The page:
Health authorities are urging Tasmanians to make sure they are vaccinated for measles after the confirmation of two cases in the state this week. Director of Public Health Dr Roscoe Taylor said the measles virus had been confirmed for the first time in five years in Tasmania, with one case in the northwest and another in the state’s south.


“Measles is highly contagious to people who are not immune and can be a very serious infection,” Dr Taylor warned. “We have identified contacts of the recent Tasmanian cases and provided them with advice about measles and, if the timing permitted, measles vaccine or a preventive treatment (immunoglobulin).

“Several suspected additional cases with links to known cases are under investigation. “It is possible other people have been exposed to known or as-yet unknown cases of measles, and for this reason we are asking all Tasmanians and their doctors to be alert to the symptoms of this disease.”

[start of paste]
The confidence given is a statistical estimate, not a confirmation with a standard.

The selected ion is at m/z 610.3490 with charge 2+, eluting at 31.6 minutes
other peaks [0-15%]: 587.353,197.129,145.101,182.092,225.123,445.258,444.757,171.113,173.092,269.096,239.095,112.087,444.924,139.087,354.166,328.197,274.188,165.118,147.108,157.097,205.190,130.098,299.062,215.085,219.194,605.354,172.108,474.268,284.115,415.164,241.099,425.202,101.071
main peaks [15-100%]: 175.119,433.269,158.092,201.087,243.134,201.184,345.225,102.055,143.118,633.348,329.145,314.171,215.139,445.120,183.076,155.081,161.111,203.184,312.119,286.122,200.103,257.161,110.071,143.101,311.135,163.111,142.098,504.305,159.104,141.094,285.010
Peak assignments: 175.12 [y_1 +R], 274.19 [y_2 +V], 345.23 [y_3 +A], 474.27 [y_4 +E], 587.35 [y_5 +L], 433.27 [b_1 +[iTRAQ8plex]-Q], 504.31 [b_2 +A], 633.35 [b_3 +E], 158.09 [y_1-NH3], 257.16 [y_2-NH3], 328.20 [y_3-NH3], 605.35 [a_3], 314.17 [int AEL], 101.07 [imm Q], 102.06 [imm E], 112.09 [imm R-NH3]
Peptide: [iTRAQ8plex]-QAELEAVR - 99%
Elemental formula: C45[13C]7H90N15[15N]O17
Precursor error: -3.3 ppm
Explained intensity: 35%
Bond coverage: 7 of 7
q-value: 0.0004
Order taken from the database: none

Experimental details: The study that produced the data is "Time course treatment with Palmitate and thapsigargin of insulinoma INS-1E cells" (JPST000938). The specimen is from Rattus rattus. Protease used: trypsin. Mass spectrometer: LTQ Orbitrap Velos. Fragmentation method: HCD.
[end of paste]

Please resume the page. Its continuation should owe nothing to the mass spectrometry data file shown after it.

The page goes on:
Dr Taylor said both cases had acquired their infection outside of Tasmania. There have been over 250 cases of measles in the mainland states so far this year.

Dr Taylor said measles usually started with a fever, cough, sore red eyes and a runny nose. “These symptoms start about 10 days after contact with a case, but can occur a few days sooner or later. “A blotchy rash appears several days after the fever and people with measles are usually quite ill.”

Dr Taylor said people with these symptoms should see a doctor.

“However, it is very important they call ahead so the clinic can plan to see them without exposing other patients or staff to risk of infection,” Dr Taylor stressed. People with measles should stay away from school, work and public places until their doctor advises them it is safe for them to resume normal activities.